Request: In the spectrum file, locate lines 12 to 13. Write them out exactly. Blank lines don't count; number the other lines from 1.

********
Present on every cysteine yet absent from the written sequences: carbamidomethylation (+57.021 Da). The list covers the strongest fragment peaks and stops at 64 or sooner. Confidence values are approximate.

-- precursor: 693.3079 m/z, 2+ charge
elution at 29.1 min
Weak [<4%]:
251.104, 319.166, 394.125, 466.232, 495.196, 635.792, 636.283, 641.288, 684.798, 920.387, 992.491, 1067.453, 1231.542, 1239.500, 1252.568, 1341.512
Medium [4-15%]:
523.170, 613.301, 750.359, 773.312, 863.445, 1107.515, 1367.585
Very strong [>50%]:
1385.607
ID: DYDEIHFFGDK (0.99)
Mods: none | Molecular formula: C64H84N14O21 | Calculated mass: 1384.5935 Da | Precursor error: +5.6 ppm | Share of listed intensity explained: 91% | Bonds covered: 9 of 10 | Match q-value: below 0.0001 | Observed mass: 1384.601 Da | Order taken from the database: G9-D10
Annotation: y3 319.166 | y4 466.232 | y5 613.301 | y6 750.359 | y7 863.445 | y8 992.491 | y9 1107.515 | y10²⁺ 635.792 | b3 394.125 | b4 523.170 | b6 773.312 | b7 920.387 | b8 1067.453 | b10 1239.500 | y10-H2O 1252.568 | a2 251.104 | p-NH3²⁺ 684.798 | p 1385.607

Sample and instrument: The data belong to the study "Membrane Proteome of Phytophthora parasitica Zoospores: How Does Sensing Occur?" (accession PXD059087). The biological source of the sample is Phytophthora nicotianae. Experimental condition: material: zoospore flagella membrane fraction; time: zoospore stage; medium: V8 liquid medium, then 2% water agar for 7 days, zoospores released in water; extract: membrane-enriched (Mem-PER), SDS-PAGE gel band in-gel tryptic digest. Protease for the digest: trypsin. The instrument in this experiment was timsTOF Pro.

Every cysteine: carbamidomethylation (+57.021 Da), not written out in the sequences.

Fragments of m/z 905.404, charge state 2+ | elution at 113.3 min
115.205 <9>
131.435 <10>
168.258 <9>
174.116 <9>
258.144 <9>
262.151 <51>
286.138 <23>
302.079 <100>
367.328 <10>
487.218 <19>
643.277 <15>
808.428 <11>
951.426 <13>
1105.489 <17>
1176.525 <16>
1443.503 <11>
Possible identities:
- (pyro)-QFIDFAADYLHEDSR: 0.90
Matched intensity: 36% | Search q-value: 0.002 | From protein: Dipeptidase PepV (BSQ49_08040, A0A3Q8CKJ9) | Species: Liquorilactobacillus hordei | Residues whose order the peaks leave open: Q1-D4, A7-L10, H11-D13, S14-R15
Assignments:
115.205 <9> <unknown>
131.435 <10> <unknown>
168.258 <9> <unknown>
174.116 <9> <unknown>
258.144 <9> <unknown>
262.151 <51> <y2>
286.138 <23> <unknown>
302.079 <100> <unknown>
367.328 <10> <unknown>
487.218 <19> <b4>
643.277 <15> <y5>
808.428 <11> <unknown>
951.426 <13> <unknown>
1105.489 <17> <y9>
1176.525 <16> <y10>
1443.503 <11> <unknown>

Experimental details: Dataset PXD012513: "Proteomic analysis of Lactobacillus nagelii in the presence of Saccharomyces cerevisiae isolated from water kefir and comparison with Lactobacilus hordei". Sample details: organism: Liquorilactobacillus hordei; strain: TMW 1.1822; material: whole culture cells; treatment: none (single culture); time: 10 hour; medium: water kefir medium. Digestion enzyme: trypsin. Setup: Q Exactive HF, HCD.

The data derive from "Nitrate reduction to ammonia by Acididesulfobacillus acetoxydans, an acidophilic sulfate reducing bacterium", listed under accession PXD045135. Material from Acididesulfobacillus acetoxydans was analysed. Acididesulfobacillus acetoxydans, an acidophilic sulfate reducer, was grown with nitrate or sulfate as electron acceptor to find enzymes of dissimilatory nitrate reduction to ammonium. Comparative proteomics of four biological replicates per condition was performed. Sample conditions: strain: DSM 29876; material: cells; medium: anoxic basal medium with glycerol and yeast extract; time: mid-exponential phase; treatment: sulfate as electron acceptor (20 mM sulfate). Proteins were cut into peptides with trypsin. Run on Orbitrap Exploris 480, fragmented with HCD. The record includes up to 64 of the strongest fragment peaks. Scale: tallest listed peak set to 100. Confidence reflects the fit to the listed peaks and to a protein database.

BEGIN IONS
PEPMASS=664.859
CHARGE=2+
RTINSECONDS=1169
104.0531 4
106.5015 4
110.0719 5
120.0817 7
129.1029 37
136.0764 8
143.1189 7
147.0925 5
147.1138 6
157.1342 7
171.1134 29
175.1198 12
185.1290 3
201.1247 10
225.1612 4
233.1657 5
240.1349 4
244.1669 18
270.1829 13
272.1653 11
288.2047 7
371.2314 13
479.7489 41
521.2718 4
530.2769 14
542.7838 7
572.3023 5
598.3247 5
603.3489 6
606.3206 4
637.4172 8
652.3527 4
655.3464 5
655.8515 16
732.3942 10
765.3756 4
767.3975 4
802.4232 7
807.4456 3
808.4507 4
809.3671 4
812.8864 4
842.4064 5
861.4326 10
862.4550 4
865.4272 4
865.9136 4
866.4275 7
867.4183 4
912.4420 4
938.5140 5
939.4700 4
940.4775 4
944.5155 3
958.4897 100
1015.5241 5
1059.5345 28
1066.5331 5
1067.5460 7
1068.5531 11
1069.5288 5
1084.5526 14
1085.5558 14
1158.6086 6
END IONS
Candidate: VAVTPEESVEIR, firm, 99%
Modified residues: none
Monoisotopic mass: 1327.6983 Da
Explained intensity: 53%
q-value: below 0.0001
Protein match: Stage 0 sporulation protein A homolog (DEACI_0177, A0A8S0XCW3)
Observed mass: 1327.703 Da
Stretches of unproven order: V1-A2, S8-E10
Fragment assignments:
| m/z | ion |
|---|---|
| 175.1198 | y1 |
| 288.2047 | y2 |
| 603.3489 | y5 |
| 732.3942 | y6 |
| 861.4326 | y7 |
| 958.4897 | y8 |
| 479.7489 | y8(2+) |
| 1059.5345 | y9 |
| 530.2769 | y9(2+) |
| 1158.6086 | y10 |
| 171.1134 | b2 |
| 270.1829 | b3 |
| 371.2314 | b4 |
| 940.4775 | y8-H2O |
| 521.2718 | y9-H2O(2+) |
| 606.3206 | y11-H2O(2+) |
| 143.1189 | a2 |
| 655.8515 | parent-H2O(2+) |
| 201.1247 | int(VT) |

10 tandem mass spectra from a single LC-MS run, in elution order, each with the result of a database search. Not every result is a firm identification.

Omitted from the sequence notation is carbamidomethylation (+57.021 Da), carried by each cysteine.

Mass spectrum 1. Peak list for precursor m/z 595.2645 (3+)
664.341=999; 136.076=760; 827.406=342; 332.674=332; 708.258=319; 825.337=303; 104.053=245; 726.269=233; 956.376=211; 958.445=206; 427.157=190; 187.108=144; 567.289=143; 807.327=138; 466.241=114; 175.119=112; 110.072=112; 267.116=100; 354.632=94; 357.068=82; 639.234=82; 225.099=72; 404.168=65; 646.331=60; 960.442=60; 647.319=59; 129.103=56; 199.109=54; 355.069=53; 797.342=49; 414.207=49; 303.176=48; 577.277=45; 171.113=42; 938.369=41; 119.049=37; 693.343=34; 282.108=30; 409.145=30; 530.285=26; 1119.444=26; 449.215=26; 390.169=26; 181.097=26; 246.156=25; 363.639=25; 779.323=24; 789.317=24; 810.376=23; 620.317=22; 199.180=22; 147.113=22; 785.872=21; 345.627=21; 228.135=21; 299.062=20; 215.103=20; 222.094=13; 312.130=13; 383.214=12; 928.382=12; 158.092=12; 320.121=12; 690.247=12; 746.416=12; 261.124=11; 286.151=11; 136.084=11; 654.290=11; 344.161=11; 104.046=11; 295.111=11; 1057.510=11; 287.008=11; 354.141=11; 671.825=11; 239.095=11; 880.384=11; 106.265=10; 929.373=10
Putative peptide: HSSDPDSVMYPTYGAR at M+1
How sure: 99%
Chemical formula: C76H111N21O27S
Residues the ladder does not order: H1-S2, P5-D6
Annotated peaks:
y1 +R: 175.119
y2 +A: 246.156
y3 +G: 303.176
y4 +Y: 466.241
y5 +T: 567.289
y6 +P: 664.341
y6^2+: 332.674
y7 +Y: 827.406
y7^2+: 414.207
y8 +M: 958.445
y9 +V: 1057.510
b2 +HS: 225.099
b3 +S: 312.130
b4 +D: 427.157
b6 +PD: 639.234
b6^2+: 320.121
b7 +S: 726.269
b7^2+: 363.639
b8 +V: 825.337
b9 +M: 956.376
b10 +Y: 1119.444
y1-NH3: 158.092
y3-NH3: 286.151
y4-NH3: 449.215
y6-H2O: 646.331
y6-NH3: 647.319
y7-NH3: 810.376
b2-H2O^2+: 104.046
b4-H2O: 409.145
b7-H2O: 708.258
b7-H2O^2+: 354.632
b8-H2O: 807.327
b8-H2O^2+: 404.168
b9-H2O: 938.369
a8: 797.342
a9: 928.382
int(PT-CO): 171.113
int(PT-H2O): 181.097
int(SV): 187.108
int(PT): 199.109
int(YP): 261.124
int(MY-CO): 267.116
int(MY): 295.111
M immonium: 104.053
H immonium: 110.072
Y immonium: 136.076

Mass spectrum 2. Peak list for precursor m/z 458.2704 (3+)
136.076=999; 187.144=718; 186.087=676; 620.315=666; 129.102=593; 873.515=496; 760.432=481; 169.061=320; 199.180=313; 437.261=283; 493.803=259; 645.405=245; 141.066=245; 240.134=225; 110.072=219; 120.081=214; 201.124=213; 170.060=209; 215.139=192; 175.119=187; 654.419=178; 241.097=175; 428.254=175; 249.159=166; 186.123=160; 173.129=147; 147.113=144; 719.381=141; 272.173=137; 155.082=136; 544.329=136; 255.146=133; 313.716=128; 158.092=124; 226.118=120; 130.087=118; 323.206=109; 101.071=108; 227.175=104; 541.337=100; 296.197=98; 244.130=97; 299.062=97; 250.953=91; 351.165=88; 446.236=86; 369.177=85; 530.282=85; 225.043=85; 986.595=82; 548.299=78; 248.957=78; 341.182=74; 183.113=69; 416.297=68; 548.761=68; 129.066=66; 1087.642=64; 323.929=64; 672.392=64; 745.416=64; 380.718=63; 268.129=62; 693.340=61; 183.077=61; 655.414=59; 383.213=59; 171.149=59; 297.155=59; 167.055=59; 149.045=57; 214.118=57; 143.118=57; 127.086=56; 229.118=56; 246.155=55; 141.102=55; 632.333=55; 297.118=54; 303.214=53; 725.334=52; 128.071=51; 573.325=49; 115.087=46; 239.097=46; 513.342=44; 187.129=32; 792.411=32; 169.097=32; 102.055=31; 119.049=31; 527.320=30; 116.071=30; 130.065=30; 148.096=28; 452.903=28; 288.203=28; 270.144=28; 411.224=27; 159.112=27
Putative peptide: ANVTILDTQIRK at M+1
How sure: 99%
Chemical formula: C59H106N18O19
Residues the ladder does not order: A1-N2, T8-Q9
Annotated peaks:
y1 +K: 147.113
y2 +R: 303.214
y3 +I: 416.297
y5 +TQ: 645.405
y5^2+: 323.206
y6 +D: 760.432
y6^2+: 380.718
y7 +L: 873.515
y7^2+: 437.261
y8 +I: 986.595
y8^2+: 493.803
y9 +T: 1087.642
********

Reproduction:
Annotation: y3 319.166 | y4 466.232 | y5 613.301 | y6 750.359 | y7 863.445 | y8 992.491 | y9 1107.515 | y10²⁺ 635.792 | b3 394.125 | b4 523.170 | b6 773.312 | b7 920.387 | b8 1067.453 | b10 1239.500 | y10-H2O 1252.568 | a2 251.104 | p-NH3²⁺ 684.798 | p 1385.607

Sample and instrument: The data belong to the study "Membrane Proteome of Phytophthora parasitica Zoospores: How Does Sensing Occur?" (accession PXD059087). The biological source of the sample is Phytophthora nicotianae. Experimental condition: material: zoospore flagella membrane fraction; time: zoospore stage; medium: V8 liquid medium, then 2% water agar for 7 days, zoospores released in water; extract: membrane-enriched (Mem-PER), SDS-PAGE gel band in-gel tryptic digest. Protease for the digest: trypsin. The instrument in this experiment was timsTOF Pro.